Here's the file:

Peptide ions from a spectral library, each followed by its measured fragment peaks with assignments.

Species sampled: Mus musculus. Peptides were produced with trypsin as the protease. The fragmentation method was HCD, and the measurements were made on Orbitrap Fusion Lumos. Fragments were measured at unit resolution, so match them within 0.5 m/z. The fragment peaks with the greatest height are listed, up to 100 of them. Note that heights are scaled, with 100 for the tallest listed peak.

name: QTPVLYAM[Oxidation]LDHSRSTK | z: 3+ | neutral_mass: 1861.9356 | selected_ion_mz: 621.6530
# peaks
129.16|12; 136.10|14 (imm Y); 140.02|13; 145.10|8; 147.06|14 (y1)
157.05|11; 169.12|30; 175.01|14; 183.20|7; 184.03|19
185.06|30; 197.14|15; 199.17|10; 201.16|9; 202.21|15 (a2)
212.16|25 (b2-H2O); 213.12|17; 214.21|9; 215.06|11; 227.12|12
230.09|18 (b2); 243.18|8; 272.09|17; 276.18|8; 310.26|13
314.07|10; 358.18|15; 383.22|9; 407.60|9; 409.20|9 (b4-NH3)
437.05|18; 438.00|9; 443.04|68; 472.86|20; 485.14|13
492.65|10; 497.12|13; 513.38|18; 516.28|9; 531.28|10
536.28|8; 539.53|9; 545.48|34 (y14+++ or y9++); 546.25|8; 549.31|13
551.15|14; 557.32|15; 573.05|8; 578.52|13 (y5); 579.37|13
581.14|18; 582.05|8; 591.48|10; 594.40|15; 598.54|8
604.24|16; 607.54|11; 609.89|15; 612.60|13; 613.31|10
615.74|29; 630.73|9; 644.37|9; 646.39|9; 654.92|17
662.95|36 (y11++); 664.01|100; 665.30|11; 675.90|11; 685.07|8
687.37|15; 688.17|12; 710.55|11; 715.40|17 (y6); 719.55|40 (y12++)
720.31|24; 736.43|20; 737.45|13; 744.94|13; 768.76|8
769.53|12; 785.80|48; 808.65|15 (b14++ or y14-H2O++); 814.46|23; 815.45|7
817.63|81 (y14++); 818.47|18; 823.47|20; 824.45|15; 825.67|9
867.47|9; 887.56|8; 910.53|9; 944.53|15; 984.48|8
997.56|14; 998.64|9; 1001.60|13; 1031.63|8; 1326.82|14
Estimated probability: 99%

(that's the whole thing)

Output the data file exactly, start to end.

Peptide ions from a spectral library, each followed by its measured fragment peaks with assignments.

Species sampled: Mus musculus. Peptides were produced with trypsin as the protease. The fragmentation method was HCD, and the measurements were made on Orbitrap Fusion Lumos. Fragments were measured at unit resolution, so match them within 0.5 m/z. The fragment peaks with the greatest height are listed, up to 100 of them. Note that heights are scaled, with 100 for the tallest listed peak.

name: QTPVLYAM[Oxidation]LDHSRSTK | z: 3+ | neutral_mass: 1861.9356 | selected_ion_mz: 621.6530
# peaks
129.16|12; 136.10|14 (imm Y); 140.02|13; 145.10|8; 147.06|14 (y1)
157.05|11; 169.12|30; 175.01|14; 183.20|7; 184.03|19
185.06|30; 197.14|15; 199.17|10; 201.16|9; 202.21|15 (a2)
212.16|25 (b2-H2O); 213.12|17; 214.21|9; 215.06|11; 227.12|12
230.09|18 (b2); 243.18|8; 272.09|17; 276.18|8; 310.26|13
314.07|10; 358.18|15; 383.22|9; 407.60|9; 409.20|9 (b4-NH3)
437.05|18; 438.00|9; 443.04|68; 472.86|20; 485.14|13
492.65|10; 497.12|13; 513.38|18; 516.28|9; 531.28|10
536.28|8; 539.53|9; 545.48|34 (y14+++ or y9++); 546.25|8; 549.31|13
551.15|14; 557.32|15; 573.05|8; 578.52|13 (y5); 579.37|13
581.14|18; 582.05|8; 591.48|10; 594.40|15; 598.54|8
604.24|16; 607.54|11; 609.89|15; 612.60|13; 613.31|10
615.74|29; 630.73|9; 644.37|9; 646.39|9; 654.92|17
662.95|36 (y11++); 664.01|100; 665.30|11; 675.90|11; 685.07|8
687.37|15; 688.17|12; 710.55|11; 715.40|17 (y6); 719.55|40 (y12++)
720.31|24; 736.43|20; 737.45|13; 744.94|13; 768.76|8
769.53|12; 785.80|48; 808.65|15 (b14++ or y14-H2O++); 814.46|23; 815.45|7
817.63|81 (y14++); 818.47|18; 823.47|20; 824.45|15; 825.67|9
867.47|9; 887.56|8; 910.53|9; 944.53|15; 984.48|8
997.56|14; 998.64|9; 1001.60|13; 1031.63|8; 1326.82|14
Estimated probability: 99%